Dermatofibrosarcoma protuberans (DFSP) is an uncommon dermal soft tissue tumour of intermediate malignancy. A 44-year-old man presented to the hospital with a large lesion on the right upper chest and neck. Despite eight previous surgical excisions, the tumour had continued to recur. Contrast-enhanced computed tomography showed recurrence of the tumour, associated with superior vena cava (SVC) syndrome. He declined radical surgical resection of the recurrent tumour, which may have required right upper limb amputation. Targeted therapy with sunitinib malate was therefore introduced. This case demonstrates the recurrent nature of DFSP and the association of this lesion on the upper chest/neck with SVC syndrome. Primary wide radical resection is essential for better local control and to avoid the development of SVC syndrome.
Dermatofibrosarcoma protuberans (DFSP) is an uncommon dermal soft tissue tumour of intermediate malignancy with a tendency for local recurrence; however metastasis rarely occurs. It accounts for 4% of all soft tissue sarcomas. DFSP tumours occur most commonly in the extremities (47%) and trunk (36%), but can also occur in the head and neck region. It is most common in young adults, and the gender distribution is equal. Clinically, DFSP is an indolent and slow-growing raised skin nodule. Histologically, it is composed of spindle cells arranged in an irregular storiform pattern. It stains positively with CD34. It is thought to originate from within the dermis. With its infiltrative character, the tumour margins can extend far beyond macroscopic boundaries with asymmetric tentacle-like projections. They can exist as a homogeneous group of tumour cells mimicking normal tissue that migrate in a multilayered manner.
The mainstay of treatment for DFSP is radical surgical resection. There is currently no standard guideline for the optimal management of DFSP. Radiotherapy and molecular targeted therapy (imatinib or tyrosine kinase inhibitors, TKIs) are usually used as neoadjuvant and adjuvant treatments. Nevertheless, radical surgical resection can be difficult to achieve in the head and neck region due to anatomical limitations. With its invasive and recurrent nature, DFSP on the right upper chest/neck can sometimes cause superior vena cava (SVC) syndrome, which is associated with significant morbidity. SVC syndrome occurs when there is impaired venous return in the SVC either by extrinsic compression of the adjacent tumour or intrinsic compression from the tumour thrombus.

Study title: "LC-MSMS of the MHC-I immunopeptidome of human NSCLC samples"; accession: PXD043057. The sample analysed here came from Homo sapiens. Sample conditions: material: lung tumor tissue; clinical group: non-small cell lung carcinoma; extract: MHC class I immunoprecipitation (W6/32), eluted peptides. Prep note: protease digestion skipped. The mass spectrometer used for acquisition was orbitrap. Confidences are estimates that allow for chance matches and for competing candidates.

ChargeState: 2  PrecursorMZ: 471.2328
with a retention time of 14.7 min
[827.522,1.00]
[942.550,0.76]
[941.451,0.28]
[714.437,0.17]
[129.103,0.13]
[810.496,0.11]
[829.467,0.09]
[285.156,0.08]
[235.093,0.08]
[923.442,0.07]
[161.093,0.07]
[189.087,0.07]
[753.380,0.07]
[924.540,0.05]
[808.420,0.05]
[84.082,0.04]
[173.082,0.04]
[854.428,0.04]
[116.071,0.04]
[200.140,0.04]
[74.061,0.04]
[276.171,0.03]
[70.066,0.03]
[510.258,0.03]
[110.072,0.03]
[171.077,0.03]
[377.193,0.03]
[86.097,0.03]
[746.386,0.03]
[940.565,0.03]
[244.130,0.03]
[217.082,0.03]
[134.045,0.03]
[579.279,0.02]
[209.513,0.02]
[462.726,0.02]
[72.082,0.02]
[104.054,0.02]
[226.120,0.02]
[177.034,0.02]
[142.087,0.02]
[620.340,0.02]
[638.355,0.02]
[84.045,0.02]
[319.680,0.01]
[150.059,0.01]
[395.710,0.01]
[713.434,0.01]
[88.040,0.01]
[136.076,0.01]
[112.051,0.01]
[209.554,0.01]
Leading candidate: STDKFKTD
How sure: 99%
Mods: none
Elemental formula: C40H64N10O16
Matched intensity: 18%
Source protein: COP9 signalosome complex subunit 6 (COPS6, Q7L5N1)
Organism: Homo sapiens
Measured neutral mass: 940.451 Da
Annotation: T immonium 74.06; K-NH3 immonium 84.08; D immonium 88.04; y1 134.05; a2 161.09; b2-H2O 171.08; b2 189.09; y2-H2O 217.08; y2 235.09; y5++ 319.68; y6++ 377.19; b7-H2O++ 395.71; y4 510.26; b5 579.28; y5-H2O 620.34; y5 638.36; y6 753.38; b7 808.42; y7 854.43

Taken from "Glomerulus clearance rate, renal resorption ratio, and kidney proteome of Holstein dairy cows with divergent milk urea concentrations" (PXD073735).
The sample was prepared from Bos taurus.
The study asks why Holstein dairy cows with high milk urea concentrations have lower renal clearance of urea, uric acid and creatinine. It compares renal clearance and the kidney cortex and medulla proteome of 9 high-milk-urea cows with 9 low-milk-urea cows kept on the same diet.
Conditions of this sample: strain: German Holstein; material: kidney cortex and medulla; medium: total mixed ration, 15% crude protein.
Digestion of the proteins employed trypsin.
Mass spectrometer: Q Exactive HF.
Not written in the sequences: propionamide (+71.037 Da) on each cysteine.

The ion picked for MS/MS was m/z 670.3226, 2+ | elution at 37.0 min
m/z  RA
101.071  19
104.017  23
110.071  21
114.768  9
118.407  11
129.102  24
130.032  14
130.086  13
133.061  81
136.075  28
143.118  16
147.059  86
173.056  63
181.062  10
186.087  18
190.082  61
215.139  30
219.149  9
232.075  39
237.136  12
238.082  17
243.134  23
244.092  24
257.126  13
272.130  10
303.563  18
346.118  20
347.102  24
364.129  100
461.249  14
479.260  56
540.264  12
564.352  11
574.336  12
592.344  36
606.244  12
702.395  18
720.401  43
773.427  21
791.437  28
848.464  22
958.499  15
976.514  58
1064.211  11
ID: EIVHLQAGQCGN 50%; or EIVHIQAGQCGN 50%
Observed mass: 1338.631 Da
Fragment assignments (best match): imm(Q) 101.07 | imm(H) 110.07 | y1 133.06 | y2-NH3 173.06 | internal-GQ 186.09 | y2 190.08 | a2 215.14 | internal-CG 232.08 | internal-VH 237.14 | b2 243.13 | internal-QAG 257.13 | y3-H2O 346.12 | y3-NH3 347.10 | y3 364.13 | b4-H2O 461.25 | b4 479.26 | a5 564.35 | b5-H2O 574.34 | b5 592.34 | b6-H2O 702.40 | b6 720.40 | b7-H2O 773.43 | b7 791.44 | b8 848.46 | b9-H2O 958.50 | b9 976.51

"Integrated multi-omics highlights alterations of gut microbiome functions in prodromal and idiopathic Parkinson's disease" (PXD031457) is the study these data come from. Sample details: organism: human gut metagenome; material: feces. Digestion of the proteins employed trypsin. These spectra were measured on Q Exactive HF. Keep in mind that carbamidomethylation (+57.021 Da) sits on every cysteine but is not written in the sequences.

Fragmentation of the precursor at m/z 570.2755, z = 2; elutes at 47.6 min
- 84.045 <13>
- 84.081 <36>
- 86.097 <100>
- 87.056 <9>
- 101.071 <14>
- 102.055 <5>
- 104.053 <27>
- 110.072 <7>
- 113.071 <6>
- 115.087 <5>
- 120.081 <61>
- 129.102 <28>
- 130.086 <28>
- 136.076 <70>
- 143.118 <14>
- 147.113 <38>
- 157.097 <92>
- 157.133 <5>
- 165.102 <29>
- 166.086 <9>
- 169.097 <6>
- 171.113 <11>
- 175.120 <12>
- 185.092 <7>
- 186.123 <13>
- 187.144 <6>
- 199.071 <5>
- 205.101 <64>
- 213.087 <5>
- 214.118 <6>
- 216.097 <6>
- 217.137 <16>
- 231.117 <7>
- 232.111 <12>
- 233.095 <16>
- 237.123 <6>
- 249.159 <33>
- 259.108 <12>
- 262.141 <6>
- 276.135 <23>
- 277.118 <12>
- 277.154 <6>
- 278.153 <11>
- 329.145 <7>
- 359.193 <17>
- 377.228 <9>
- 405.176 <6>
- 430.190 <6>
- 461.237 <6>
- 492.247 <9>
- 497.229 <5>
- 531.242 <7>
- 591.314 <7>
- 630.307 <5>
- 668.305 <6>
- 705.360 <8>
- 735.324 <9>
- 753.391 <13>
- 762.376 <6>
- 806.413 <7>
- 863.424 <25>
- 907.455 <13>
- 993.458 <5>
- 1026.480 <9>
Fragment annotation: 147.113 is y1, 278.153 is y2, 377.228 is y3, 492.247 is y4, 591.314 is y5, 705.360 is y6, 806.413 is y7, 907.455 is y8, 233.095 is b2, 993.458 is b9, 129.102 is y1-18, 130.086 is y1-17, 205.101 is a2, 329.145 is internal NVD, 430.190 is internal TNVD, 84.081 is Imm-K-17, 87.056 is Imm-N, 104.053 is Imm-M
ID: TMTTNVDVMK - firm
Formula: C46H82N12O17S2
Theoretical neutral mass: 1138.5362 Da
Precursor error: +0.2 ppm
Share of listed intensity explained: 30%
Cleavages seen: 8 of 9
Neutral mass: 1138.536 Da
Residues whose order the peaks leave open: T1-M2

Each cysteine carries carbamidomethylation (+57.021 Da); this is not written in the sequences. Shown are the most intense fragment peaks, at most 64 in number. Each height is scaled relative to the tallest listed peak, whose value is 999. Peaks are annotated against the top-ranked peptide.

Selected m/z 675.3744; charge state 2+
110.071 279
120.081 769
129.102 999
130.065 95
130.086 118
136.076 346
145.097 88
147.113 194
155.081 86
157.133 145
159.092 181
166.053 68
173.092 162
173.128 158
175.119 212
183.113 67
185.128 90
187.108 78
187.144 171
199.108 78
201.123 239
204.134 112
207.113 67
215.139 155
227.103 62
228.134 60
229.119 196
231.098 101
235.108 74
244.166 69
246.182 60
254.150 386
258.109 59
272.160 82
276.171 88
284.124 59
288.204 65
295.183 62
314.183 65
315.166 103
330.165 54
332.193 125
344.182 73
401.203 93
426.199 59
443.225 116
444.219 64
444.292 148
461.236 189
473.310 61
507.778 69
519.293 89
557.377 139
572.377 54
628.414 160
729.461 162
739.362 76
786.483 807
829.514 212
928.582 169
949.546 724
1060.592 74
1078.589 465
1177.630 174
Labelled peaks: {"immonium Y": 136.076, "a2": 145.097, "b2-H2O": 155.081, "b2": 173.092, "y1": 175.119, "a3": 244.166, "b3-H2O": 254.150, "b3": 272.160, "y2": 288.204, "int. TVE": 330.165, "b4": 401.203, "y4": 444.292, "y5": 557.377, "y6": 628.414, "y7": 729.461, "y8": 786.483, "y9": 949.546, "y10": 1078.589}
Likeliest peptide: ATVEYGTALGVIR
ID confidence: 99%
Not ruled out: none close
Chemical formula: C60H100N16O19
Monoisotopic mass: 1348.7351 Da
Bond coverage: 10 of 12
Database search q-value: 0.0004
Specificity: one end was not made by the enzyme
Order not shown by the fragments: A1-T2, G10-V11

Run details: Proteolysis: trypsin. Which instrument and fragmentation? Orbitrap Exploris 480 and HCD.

The purpose of this article is to highlight the clinical association between DFSP in the head and neck region and SVC syndrome. We also discuss the associated treatment dilemma and potential treatment options.
A 44-year-old man presented to our hospital with a recurrent 13 cm × 17 cm × 11.5 cm lesion on the right upper chest/neck, compressing his right clavicle ( Fig. 1 ). He had had multiple recurrences in the same area since 2006, and had undergone eight surgical resections in the past. In 2006, he presented with a pea-sized lesion on his right upper chest. It was thought to be a keloid and he underwent surgical excision with primary closure. However, histology confirmed DFSP. A similar lesion recurred 2 years later. He underwent a repeat surgical resection with a wider surgical margin, but relapsed again in the following year. He underwent a further surgical resection followed by two cycles of cisplatin chemotherapy. A further five recurrences occurred over the subsequent 3 years despite wide surgical resection. The timing of relapse became shorter, at a mean of 5 months after the third resection, and the size of the recurrence was larger with every relapse. In February 2012, a large (9 cm × 17 cm × 6.5 cm) mass on the root of the right neck was resected and this defect was reconstructed with a latissimus dorsi myocutaneous flap. Histology confirmed a poorly circumscribed infiltrative spindle cell tumour ( Fig. 2 ). It was composed of monotonous fibroblast-like cells demonstrating a storiform pattern with mild mitotic activity. Immunohistochemically, the tumour cells were stained with CD34 ( Fig. 2 C and D). Sarcomatous transformation of the DFSP was ruled out after meticulous microscopic examination ( Fig. 2 B).